Did you know that barnacles have stomachs? It had never crossed my mind. Neither had I formed opinions on the size of salmon’s ovaries or the intricate structure of a whale’s bladder.
After years of biology lessons, working my way through various pint-sized pets and being fascinated by all creatures, I knew very little about the inner workings of the animal kingdom.
Sir John Hunter was born in Scotland in the early eighteenth century. Not one to settle with school-based study, he quickly developed a fascination with the internal functions of both humans and animals. By the time he moved south to help his established older brother William write books on anatomy, the profession of human dissection was booming in London.
Six human bodies per year, usually those of hanged criminals, were given to the city’s Royal College of Surgeons for the purpose of dissection. Students would take notes in the large theatres as the gory procedure took place. The use of the term theatres however, is no mistake. Members of the general public would also attend the event: some out of morbid curiosity, others for entertainment. I suppose, at times it satisfied both needs.
Six bodies of course, was rarely sufficient to supply such a booming trade and that eventually led to illegal grave robbing and more gruesome dealings in the back alleys of 19th century London. Indeed, it’s rumoured that Sir John himself became entangled in a coffin ‘exchange’. The occupant of said coffin, known affectionately as the Irish Giant, now stands as a proud skeleton in the museum of the Royal College of Surgeons.
The Hunterian Museum, an oddity of London’s free tourism scene named after Sir John Hunter, holds a huge collection of dissected subjects. As I entered in early afternoon, high walls that were thick with backlit jars of bones, nervous tissues, internal organs and unidentifiable objects of all sizes confronted me. Lacing the entrance, framed human arterial systems resembled modern art pieces more suited to The Tate. From the faces of smallpox victims to the foetuses of monkeys, no functioning of any live body had been left unturned. Luckily, I didn’t need to be a surgeon to decipher what I was ogling at, because every single item was labelled and numbered.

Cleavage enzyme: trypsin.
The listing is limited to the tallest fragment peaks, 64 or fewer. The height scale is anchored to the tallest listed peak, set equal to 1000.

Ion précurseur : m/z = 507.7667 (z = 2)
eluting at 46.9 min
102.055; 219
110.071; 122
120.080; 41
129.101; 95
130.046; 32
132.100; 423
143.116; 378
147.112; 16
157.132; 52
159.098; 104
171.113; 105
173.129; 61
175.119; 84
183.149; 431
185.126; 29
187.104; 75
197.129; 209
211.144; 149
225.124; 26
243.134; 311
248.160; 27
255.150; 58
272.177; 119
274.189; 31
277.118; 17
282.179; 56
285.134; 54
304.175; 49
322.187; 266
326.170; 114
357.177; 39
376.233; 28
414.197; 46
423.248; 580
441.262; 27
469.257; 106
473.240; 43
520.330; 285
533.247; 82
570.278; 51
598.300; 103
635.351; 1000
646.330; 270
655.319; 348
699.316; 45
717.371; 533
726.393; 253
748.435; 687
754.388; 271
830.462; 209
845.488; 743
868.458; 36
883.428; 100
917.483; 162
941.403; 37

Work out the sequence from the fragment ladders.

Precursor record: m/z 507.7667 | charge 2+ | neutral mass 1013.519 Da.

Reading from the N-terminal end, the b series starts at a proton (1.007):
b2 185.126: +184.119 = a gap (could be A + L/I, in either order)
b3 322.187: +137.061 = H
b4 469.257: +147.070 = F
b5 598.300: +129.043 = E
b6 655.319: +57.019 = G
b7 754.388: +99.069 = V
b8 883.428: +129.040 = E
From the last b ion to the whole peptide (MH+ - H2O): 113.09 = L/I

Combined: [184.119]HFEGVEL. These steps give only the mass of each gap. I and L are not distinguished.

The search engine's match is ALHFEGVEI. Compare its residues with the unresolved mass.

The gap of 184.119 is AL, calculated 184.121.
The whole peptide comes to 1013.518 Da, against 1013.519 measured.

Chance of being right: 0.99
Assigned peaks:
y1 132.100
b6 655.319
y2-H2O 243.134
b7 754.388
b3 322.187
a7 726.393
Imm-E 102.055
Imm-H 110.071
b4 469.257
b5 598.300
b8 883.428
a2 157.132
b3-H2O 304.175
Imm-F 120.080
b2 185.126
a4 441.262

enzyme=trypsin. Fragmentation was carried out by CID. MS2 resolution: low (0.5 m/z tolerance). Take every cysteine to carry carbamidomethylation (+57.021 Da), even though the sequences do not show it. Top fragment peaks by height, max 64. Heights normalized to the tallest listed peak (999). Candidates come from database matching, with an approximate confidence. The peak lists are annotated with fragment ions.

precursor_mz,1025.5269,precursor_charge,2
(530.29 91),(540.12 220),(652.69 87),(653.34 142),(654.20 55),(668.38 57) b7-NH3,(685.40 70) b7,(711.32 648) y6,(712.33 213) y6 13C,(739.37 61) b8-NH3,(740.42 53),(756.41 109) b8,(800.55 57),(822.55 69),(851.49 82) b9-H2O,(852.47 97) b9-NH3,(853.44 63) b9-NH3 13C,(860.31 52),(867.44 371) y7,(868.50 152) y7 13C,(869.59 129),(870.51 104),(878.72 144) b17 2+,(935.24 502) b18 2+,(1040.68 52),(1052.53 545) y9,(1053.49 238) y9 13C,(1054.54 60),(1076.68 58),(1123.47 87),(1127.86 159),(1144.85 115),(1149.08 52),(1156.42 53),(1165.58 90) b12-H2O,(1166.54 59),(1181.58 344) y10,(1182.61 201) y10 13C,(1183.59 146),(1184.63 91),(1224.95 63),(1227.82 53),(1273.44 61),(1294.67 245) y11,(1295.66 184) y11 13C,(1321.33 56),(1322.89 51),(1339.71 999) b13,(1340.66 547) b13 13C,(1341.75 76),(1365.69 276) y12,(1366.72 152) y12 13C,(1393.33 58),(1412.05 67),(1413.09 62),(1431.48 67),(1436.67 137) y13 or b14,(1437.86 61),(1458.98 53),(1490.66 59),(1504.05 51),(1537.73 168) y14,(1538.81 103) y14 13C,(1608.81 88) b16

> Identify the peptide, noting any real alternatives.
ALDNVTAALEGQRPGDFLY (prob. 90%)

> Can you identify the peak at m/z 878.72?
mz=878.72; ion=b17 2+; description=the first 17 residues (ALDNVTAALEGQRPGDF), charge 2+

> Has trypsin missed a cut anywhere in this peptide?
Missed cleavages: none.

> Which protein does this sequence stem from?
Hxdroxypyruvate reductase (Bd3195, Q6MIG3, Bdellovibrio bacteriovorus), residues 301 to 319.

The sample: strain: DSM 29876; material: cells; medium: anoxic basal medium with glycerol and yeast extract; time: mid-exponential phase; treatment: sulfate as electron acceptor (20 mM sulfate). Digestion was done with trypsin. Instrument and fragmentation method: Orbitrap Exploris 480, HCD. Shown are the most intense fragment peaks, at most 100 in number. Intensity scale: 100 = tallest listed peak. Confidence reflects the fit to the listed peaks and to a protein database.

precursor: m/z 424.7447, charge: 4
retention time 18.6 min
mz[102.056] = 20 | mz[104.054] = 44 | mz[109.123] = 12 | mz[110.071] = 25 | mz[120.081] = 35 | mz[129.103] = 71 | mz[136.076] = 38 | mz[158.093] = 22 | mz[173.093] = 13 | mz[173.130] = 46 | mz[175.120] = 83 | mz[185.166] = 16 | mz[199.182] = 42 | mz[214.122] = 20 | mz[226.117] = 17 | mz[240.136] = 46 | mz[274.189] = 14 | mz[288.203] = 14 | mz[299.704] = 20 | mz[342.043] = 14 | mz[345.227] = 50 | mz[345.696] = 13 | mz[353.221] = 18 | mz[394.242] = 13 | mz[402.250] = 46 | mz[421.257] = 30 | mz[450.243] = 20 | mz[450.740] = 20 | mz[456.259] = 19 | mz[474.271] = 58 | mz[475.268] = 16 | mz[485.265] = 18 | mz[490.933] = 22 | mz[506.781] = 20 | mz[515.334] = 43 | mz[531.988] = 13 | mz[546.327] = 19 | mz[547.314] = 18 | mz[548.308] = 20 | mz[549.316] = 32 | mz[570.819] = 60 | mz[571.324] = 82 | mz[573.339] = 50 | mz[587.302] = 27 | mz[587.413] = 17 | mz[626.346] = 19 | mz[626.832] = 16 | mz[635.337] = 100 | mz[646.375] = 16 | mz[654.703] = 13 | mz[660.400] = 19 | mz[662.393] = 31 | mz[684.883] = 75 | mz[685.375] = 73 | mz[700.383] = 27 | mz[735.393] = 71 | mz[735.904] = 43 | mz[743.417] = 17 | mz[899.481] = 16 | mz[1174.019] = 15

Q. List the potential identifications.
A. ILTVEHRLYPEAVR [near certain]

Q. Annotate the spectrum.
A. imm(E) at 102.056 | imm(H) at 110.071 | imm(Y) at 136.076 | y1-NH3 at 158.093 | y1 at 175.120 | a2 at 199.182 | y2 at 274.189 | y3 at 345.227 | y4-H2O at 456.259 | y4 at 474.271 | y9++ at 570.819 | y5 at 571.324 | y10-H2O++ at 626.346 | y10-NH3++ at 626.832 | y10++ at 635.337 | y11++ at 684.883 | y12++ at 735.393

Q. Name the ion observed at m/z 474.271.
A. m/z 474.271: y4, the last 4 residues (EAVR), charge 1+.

It goes without saying that Sir Hunter had motives other than that of providing a wonderfully offbeat tick on the inquisitive tourist’s travel list. The separation of the Royal College of Surgeons from the Barber-Surgeon Company by Henry VIII in the sixteenth century acted as a catalyst to an age of medical exploration. What some would consider a macabre interest, would gradually lead to the advances in medicine and surgery that we recognise today. Certainly, Sir John Hunter is credited with publishing the first book on dental surgery; a treatment that we now take for granted.
I spent roughly an hour exploring the collections. Breathing in deeply, cocking my head to an angle, deciding I had no idea what I was looking at and then reading the label below. Another breath as it fell into place. On occasion, it did feel strange to be staring so intently at the morose artworks. The exhibit of a child’s face injected to keep the skin flushed, genuinely startled me.
In one hour I learnt more than I ever remember taking from a biology lesson. That is to say, being startled certainly helped the facts sink in. I also came to a second conclusion; Sir John Hunter and his contemporaries weren’t only anatomists.
Through their work they were explorers, master craftsmen, theatre producers, doctors and most importantly of all, pioneers in a territory that until then, was practically unknown.